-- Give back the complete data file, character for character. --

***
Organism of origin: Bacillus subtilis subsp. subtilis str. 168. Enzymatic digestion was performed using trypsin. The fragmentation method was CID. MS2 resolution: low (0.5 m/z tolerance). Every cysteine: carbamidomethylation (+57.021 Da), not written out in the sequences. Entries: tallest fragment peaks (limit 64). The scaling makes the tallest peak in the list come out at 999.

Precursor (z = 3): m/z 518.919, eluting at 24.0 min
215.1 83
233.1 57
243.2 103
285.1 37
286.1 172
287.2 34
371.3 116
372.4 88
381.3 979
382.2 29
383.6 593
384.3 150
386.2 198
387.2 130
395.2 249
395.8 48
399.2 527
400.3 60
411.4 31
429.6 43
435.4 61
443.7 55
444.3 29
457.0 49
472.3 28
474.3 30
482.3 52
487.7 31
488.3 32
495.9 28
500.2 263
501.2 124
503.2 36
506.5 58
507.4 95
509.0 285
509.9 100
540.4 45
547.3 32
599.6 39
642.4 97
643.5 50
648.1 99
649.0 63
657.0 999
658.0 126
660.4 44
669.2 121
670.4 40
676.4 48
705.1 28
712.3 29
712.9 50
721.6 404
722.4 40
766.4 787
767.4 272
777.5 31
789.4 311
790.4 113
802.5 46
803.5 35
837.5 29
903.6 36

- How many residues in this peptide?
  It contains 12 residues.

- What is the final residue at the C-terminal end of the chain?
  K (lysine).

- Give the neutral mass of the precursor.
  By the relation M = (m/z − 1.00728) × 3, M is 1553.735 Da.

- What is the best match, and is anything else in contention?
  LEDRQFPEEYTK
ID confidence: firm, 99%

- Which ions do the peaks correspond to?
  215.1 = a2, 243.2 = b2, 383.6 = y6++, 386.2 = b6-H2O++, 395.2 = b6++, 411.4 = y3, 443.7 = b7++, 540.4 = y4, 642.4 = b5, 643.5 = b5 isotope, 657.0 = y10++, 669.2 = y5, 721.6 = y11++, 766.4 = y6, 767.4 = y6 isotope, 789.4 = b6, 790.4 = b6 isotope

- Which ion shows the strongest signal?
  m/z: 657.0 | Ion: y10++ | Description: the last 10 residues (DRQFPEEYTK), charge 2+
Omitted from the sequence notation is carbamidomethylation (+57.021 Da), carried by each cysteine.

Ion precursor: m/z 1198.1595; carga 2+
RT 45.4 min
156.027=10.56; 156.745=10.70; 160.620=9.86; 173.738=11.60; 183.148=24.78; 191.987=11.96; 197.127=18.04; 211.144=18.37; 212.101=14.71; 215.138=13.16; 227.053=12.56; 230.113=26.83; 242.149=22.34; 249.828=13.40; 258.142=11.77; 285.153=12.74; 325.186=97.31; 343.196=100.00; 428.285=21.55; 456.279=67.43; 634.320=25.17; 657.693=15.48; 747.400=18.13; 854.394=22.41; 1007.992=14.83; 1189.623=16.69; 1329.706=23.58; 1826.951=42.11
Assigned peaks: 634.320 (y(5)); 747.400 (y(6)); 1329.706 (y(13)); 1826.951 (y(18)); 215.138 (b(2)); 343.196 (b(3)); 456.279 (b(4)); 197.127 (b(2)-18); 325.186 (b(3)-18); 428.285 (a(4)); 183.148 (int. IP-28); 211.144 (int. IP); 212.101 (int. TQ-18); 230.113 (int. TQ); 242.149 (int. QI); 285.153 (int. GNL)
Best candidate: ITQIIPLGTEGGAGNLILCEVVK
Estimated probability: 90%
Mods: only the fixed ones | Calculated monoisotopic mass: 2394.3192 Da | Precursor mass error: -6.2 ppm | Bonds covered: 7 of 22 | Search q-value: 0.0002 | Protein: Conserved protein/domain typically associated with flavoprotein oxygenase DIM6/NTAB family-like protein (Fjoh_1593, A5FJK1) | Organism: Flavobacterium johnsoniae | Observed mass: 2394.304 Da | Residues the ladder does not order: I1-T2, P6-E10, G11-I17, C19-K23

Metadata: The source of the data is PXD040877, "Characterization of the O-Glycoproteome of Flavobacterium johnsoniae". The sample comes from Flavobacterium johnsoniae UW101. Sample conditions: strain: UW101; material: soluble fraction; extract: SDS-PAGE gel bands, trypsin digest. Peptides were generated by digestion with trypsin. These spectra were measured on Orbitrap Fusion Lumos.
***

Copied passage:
Organism of origin: Bacillus subtilis subsp. subtilis str. 168. Enzymatic digestion was performed using trypsin. The fragmentation method was CID. MS2 resolution: low (0.5 m/z tolerance). Every cysteine: carbamidomethylation (+57.021 Da), not written out in the sequences. Entries: tallest fragment peaks (limit 64). The scaling makes the tallest peak in the list come out at 999.

Precursor (z = 3): m/z 518.919, eluting at 24.0 min
215.1 83
233.1 57
243.2 103
285.1 37
286.1 172
287.2 34
371.3 116
372.4 88
381.3 979
382.2 29
383.6 593
384.3 150
386.2 198
387.2 130
395.2 249
395.8 48
399.2 527
400.3 60
411.4 31
429.6 43
435.4 61
443.7 55
444.3 29
457.0 49
472.3 28
474.3 30
482.3 52
487.7 31
488.3 32
495.9 28
500.2 263
501.2 124
503.2 36
506.5 58
507.4 95
509.0 285
509.9 100
540.4 45
547.3 32
599.6 39
642.4 97
643.5 50
648.1 99
649.0 63
657.0 999
658.0 126
660.4 44
669.2 121
670.4 40
676.4 48
705.1 28
712.3 29
712.9 50
721.6 404
722.4 40
766.4 787
767.4 272
777.5 31
789.4 311
790.4 113
802.5 46
803.5 35
837.5 29
903.6 36

- How many residues in this peptide?
  It contains 12 residues.

- What is the final residue at the C-terminal end of the chain?
  K (lysine).

- Give the neutral mass of the precursor.
  By the relation M = (m/z − 1.00728) × 3, M is 1553.735 Da.

- What is the best match, and is anything else in contention?
  LEDRQFPEEYTK
ID confidence: firm, 99%

- Which ions do the peaks correspond to?
  215.1 = a2, 243.2 = b2, 383.6 = y6++, 386.2 = b6-H2O++, 395.2 = b6++, 411.4 = y3, 443.7 = b7++, 540.4 = y4, 642.4 = b5, 643.5 = b5 isotope, 657.0 = y10++, 669.2 = y5, 721.6 = y11++, 766.4 = y6, 767.4 = y6 isotope, 789.4 = b6, 790.4 = b6 isotope

- Which ion shows the strongest signal?
  m/z: 657.0 | Ion: y10++ | Description: the last 10 residues (DRQFPEEYTK), charge 2+
Omitted from the sequence notation is carbamidomethylation (+57.021 Da), carried by each cysteine.

Ion precursor: m/z 1198.1595; carga 2+
RT 45.4 min
156.027=10.56; 156.745=10.70; 160.620=9.86; 173.738=11.60; 183.148=24.78; 191.987=11.96; 197.127=18.04; 211.144=18.37; 212.101=14.71; 215.138=13.16; 227.053=12.56; 230.113=26.83; 242.149=22.34; 249.828=13.40; 258.142=11.77; 285.153=12.74; 325.186=97.31; 343.196=100.00; 428.285=21.55; 456.279=67.43; 634.320=25.17; 657.693=15.48; 747.400=18.13; 854.394=22.41; 1007.992=14.83; 1189.623=16.69; 1329.706=23.58; 1826.951=42.11
Assigned peaks: 634.320 (y(5)); 747.400 (y(6)); 1329.706 (y(13)); 1826.951 (y(18)); 215.138 (b(2)); 343.196 (b(3)); 456.279 (b(4)); 197.127 (b(2)-18); 325.186 (b(3)-18); 428.285 (a(4)); 183.148 (int. IP-28); 211.144 (int. IP); 212.101 (int. TQ-18); 230.113 (int. TQ); 242.149 (int. QI); 285.153 (int. GNL)
Best candidate: ITQIIPLGTEGGAGNLILCEVVK
Estimated probability: 90%
Mods: only the fixed ones | Calculated monoisotopic mass: 2394.3192 Da | Precursor mass error: -6.2 ppm | Bonds covered: 7 of 22 | Search q-value: 0.0002 | Protein: Conserved protein/domain typically associated with flavoprotein oxygenase DIM6/NTAB family-like protein (Fjoh_1593, A5FJK1) | Organism: Flavobacterium johnsoniae | Observed mass: 2394.304 Da | Residues the ladder does not order: I1-T2, P6-E10, G11-I17, C19-K23

Metadata: The source of the data is PXD040877, "Characterization of the O-Glycoproteome of Flavobacterium johnsoniae". The sample comes from Flavobacterium johnsoniae UW101. Sample conditions: strain: UW101; material: soluble fraction; extract: SDS-PAGE gel bands, trypsin digest. Peptides were generated by digestion with trypsin. These spectra were measured on Orbitrap Fusion Lumos.